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How to Prevent Cybercrime at Your Small Business

Deborah Gallant
August 26, 2023

Should small businesses be concerned about cybercrime? We asked Kyle Knapp, owner of Viterium, a Pittsburgh-area IT firm, and a member of Entrepreneurs Forever, for his expert opinion.

“Smaller businesses sometimes think, 'I'm too small for anyone to target,” says Knapp, “but cyber thieves are counting on this and on small businesses not having the resources or security standards in place."

You can get more info on cybercrime at small businesses by watching the Kyle's Deep Dive presentation covering how to keep your business safe (click "play" on the video to watch the entire presentation).

Securing Your Small Business Data: Cyber Security Tips

The best way to stop cyber crime at your business is to beef up your security – prevention is always more effective, efficient, and lower cost than falling victim to the crime. So … an antivirus app? Well, yes you should have that.  (It is now often bundled with your Operating System, but you might want a standalone antivirus software too.) But that is just the start.

Knapp recommends a multi-faceted that includes the following:

  • Backup your data: Knapp says this is key to defend against the impact of ransomware. “If you have a backup of all your information, there's no need to pay the ransomware. You can restore from backup and be up and running without any issues,” he notes. “The rule is 3 copies of your data in 2 locations.” Does the cloud count as a location? Yes. So does an external hard drive, stored in a different location.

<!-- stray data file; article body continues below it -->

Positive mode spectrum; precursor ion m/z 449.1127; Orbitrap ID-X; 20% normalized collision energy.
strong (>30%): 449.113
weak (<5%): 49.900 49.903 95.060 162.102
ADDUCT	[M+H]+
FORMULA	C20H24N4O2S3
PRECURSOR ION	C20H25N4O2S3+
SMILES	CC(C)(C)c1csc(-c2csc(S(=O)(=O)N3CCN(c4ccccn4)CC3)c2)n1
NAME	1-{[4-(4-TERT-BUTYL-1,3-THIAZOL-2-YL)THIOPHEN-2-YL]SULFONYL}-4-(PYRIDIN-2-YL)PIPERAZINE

• Use multi-factor authentication: Knapp describes this as that “annoying” thing where your bank requires you to set up a 2nd step to access your bank account — like adding your phone number or another means of identifying that the “you” who’s logging in is really YOU. His advice: anytime you have this option, use it. It builds in extra security.
  • Maintain separate business and personal computers: “For a very small company with only a couple employees, there's a little bit of a wiggle room here, but for larger companies or anyone involved in medical or financial transactions, it's definitely best to keep business and personal computers and any mobile devices separated,” says Knapp.
  • Stop using the same password over and over: “If someone is hacking and gets into one of your accounts and you're using that same password for your bank, a hacker can just input a username and password that they've identified. They’ll try it with all of the major banks within seconds. With automated tools, it's a lot more likely to happen than you may think,” Knapp says.
  • Train your employees: This should be first on every business’s list. No matter how careful you are personally, if your employees are still using the same password everywhere, storing customer data on a personal device, aren’t familiar with spoofing scams, etc. you’re still at risk. All it takes is one download of a suspicious software program. Training also isn't a one-time thing: Repeat annually (at a minimum!) and communicate new threats as they occur.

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